a theatre, film & pop culture review
There’s not much point in reviewing a show that opened months ago to the general acclaim of critics and audiences alike. But considering its obvious Tony Award-magneticism, attention must be paid (we’ll get to that alluded star-studded revival later, promise).
In her latest comedy-parody, the author of Mauritius and Spike Heels presents four aspiring writers who meet weekly in a swanky, rent-controlled UWS apartment to take writing classes — a seminar, if you will — from Leonard, an international literary figure. They’re your expected lot: the dirt-poor, overly insecure artist-genius (Hamish Linklater); the sassy sexpot (Hettienne Park); the patrician cooly coasting on nepotism (Jerry O’Connell) and the prickly feminist emotional-eater (Lily Rabe). And, of course, there’s the contemptuous, self-aggrandizing teacher (Alan Rickman) whose so-called mentorship consists of weary disdain marked by lacerating whips of ego-shredding criticism.
The one (un)interesting aspect of seeing a show well into its run is what the actors do — or don’t, as the case may be. Do they get a little lazy? Bored? Are they coasting along on their already glowing, filed-away reviews? Or are they actively engaged with the material, maintaining that fiery, opening-night spark?
In Seminar, it’s a little of both. Under Sam Gold’s rapid-fire direction, Jerry O’Connell effectively plays the stuffy detachedness of his entitled Douglas, but Hettienne Park’s student-slut lacks any kind of real scrappiness (and seems rather miscast). It’s the super-energized Lily Rabe and Hamish Linklater that shine the brightest, cleverly crafting layers of emotional complexity in what could have been otherwise the cartoonish clichés of their familiar characters. The much-anticipated Rickman is a slow-burn: his Snape-ian scorn is nicely mined in some of the juicier snarky moments and he slyly proffers glimmers of meager praise for his feedback-starved students, but the bit worse-for-the-ware sixty-six year-old Brit is so cooly disdainful as to seem uninterested in not only their writing, but in the play itself. Perhaps it’s for the best at this point that in just a couple weeks, the cast (excepting Park and O’Connell) will be replaced with some fresh blood, including the likes of Jeff Goldblum as Leonard.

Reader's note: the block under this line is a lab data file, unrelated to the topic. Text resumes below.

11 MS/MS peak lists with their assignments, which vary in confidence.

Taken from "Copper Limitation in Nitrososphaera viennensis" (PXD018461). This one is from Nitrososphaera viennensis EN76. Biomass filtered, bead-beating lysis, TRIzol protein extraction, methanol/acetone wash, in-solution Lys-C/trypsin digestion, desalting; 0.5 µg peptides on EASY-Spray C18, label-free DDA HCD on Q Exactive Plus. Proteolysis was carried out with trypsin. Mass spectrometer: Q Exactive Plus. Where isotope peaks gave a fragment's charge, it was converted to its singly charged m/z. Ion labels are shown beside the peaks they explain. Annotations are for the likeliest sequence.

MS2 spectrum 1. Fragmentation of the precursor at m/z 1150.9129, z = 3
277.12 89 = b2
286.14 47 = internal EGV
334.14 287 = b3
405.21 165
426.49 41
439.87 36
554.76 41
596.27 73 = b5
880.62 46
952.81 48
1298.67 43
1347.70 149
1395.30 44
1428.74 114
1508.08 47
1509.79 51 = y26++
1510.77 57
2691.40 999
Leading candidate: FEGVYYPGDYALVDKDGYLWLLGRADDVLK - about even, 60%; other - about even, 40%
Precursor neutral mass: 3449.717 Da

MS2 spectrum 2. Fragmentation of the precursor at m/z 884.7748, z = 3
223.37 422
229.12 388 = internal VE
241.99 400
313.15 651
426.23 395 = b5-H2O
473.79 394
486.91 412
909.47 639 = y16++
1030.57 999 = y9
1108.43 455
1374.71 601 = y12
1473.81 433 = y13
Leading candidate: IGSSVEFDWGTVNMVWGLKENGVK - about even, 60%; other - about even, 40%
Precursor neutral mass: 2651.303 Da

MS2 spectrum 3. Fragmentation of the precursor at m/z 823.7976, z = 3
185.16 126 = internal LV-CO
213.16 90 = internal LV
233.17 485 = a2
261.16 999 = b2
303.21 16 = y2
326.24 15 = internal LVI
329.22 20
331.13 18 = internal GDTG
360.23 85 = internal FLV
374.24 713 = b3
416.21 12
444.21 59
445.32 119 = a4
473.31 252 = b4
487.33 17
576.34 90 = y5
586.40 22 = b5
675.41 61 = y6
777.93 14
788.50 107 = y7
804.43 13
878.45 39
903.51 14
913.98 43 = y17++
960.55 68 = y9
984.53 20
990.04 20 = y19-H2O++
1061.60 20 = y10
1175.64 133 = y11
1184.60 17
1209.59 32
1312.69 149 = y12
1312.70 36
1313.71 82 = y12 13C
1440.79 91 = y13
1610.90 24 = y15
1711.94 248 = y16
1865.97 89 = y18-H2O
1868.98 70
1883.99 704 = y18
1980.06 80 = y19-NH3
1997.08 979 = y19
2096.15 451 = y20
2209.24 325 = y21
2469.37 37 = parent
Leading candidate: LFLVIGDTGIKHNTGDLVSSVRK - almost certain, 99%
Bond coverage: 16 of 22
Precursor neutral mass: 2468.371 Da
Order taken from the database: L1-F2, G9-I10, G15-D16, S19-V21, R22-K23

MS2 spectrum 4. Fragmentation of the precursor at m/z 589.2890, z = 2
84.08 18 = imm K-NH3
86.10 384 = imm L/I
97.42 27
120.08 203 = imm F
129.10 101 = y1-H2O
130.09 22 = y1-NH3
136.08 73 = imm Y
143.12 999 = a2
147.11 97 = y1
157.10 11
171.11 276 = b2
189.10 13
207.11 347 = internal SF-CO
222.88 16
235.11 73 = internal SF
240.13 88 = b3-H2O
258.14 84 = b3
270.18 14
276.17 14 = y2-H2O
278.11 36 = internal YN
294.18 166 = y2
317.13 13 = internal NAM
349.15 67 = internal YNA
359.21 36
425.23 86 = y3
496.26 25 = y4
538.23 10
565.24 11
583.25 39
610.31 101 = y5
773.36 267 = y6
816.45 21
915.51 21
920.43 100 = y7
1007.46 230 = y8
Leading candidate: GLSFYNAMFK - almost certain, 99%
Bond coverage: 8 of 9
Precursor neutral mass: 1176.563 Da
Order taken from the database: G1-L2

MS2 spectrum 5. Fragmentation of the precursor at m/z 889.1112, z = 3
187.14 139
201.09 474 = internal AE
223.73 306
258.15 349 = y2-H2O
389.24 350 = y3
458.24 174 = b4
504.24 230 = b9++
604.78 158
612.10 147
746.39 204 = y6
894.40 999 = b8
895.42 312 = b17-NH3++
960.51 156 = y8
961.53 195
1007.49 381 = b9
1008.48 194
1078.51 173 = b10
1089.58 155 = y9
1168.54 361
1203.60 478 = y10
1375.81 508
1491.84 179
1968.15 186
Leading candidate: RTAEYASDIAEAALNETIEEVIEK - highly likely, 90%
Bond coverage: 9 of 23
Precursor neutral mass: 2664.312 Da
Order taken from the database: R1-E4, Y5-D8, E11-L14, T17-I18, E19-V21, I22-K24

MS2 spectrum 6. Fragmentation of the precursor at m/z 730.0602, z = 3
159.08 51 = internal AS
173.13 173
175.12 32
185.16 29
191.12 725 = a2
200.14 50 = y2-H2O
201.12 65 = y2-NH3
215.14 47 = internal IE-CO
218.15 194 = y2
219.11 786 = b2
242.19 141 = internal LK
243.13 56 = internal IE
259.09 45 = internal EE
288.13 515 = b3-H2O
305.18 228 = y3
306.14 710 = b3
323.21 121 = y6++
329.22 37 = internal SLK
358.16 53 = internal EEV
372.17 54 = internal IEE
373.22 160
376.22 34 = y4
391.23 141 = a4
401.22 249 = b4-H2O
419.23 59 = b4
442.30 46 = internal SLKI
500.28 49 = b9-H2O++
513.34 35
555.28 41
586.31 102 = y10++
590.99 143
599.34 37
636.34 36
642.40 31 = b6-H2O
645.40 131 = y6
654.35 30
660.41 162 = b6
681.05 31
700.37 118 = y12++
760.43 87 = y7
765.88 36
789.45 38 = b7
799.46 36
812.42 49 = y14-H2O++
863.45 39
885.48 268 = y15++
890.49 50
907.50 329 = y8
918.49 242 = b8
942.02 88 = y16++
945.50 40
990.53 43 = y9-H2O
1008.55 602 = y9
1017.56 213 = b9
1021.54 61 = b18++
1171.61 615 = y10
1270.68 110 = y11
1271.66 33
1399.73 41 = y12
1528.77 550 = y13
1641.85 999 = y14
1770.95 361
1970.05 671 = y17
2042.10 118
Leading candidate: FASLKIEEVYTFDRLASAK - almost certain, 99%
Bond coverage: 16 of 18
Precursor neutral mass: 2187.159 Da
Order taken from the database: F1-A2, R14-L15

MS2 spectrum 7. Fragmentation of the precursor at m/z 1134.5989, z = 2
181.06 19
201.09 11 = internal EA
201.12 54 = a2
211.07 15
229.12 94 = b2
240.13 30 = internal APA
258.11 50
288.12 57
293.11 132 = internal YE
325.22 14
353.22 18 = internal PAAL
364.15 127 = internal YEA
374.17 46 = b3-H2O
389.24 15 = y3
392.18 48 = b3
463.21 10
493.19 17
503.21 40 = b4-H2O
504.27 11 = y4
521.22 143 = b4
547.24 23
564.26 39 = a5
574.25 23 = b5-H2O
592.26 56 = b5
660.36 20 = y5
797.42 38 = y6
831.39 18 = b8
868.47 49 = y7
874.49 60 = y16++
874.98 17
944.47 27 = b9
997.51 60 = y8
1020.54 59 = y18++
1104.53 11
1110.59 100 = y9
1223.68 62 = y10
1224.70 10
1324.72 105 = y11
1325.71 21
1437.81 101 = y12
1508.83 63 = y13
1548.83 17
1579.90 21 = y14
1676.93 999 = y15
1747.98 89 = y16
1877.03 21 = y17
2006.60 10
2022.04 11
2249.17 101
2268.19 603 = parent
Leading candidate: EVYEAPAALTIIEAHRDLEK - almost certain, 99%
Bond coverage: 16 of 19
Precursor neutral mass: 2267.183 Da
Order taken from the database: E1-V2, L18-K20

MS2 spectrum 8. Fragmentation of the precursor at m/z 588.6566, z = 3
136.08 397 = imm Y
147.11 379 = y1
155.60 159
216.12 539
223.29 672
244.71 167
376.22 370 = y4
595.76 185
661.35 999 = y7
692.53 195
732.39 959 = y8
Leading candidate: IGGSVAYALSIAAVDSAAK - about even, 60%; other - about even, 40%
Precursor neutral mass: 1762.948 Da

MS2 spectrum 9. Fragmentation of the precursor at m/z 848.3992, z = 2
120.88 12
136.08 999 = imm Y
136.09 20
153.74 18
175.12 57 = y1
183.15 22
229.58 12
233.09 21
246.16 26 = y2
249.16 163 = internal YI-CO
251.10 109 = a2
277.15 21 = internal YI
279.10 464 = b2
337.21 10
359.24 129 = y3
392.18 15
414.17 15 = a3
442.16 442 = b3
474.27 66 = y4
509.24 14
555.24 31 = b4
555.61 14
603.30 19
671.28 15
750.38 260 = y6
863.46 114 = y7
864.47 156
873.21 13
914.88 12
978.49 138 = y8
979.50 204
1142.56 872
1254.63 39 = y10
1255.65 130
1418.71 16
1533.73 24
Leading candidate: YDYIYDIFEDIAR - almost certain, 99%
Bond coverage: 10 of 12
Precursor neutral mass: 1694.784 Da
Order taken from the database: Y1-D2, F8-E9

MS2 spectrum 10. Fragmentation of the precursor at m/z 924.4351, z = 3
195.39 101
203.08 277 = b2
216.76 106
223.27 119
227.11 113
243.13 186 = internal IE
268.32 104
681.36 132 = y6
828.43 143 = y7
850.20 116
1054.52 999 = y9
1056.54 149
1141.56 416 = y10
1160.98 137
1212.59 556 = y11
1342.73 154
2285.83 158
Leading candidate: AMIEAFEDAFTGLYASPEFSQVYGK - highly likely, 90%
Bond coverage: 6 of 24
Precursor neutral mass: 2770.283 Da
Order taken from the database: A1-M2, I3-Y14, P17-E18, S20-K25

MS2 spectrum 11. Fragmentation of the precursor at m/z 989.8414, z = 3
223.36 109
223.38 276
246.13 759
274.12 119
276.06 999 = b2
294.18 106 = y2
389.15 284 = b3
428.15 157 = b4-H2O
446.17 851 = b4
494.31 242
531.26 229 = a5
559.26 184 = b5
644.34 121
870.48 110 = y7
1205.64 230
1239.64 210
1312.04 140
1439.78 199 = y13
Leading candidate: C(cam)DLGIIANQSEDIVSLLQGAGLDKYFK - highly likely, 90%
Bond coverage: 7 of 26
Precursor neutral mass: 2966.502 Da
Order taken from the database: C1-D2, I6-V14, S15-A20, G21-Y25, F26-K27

Though Rebeck’s work is produced consistently, she isn’t one of our most original voices. Her dialogue boasts occasional moments of cutting, insightful wit, but much of the time, so much droll cleverness feels a bit forced. In Seminar, the script is marked with implausibilities — apparently you can judge a writer’s work based on half of a sentence before a semi-colon — and clichés (see list of characters). There’s also the eye-rolling self-indulgence of the subject itself: Rebeck, a writer, pens a story about the vitalness of writers and the written word. Her pretentious characters wax poetic about language and the craft of writing, and then cry and complain about how hard it is to be a writer, aka an artist. The one accomplished writer of the lot, Rickman’s Leonard, has an entire monologue about writing being forced to set aside ideals and supplement income — not to mention ego — by teaching, writing for television, etc. The play begins as parody but then shifts to a bafflingly earnest tone about 3/4 of the way through. Considering her current credit as head-writer on the NBC musical drama, SMASH, it’s never entirely clear if Rebeck is poking fun at too-serious writers or if she’s actually taking herself — and her vocation — too seriously.